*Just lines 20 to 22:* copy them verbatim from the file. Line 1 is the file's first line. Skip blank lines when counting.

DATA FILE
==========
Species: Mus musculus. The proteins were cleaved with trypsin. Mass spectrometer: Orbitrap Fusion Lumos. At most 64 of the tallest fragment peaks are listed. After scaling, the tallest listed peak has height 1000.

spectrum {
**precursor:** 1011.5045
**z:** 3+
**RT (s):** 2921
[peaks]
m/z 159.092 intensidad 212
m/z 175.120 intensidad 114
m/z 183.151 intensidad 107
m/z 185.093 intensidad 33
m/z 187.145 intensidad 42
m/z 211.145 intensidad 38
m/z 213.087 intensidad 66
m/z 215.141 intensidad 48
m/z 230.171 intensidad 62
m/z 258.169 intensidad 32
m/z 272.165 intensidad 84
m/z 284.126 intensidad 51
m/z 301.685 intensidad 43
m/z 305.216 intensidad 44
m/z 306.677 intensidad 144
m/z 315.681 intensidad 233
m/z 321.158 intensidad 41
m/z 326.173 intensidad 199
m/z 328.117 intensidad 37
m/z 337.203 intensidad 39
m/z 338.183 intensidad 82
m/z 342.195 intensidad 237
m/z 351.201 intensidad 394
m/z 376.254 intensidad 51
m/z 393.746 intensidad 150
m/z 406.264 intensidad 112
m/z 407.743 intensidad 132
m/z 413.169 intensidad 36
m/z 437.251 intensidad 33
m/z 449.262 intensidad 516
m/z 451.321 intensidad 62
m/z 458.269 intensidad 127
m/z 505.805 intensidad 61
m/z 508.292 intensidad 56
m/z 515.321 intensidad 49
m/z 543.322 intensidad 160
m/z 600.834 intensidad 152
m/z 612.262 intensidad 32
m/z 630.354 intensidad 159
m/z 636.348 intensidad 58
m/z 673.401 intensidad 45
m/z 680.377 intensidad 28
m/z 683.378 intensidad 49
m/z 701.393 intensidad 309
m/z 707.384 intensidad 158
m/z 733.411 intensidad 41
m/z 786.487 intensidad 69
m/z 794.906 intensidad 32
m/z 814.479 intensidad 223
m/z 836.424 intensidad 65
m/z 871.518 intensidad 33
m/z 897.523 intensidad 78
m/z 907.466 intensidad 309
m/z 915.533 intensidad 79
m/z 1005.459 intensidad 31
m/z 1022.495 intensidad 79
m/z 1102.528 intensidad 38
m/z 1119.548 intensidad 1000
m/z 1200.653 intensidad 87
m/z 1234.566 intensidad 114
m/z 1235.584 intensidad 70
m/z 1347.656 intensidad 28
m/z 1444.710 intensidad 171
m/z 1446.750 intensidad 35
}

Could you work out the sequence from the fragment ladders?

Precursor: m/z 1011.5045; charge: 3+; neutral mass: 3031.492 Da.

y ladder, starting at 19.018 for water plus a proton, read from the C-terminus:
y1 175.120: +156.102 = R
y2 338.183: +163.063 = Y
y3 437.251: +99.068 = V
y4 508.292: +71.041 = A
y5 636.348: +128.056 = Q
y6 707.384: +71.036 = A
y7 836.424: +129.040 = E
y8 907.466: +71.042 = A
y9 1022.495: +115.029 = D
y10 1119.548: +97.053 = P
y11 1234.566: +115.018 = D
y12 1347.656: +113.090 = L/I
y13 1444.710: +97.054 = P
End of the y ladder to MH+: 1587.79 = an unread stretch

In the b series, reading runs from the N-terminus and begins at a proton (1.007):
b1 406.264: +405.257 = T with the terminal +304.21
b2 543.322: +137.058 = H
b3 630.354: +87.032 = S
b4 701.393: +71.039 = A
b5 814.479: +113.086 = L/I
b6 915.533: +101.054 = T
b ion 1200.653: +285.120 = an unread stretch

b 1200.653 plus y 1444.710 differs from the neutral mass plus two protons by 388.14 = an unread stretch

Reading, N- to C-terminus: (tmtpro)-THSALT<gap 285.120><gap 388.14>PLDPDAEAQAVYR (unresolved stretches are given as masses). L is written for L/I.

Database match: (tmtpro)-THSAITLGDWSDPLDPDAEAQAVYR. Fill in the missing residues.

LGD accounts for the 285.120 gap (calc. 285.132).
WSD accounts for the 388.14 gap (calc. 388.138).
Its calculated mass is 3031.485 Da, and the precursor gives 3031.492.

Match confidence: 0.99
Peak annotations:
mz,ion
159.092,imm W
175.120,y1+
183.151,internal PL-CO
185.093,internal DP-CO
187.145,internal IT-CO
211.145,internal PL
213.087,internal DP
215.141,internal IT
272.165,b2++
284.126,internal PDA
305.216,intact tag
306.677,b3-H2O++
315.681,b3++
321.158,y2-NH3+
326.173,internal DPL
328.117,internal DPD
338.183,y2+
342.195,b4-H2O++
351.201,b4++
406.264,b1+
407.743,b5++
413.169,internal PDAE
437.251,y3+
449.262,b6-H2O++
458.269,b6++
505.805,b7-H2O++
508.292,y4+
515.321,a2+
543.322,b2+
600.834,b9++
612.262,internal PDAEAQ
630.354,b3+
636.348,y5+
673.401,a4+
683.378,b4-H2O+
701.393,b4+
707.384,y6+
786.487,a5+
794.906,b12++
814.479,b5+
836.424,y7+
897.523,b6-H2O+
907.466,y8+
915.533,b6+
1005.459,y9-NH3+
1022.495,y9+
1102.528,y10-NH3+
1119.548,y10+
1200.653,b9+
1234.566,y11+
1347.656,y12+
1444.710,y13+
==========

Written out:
m/z 305.216 intensidad 44
m/z 306.677 intensidad 144
m/z 315.681 intensidad 233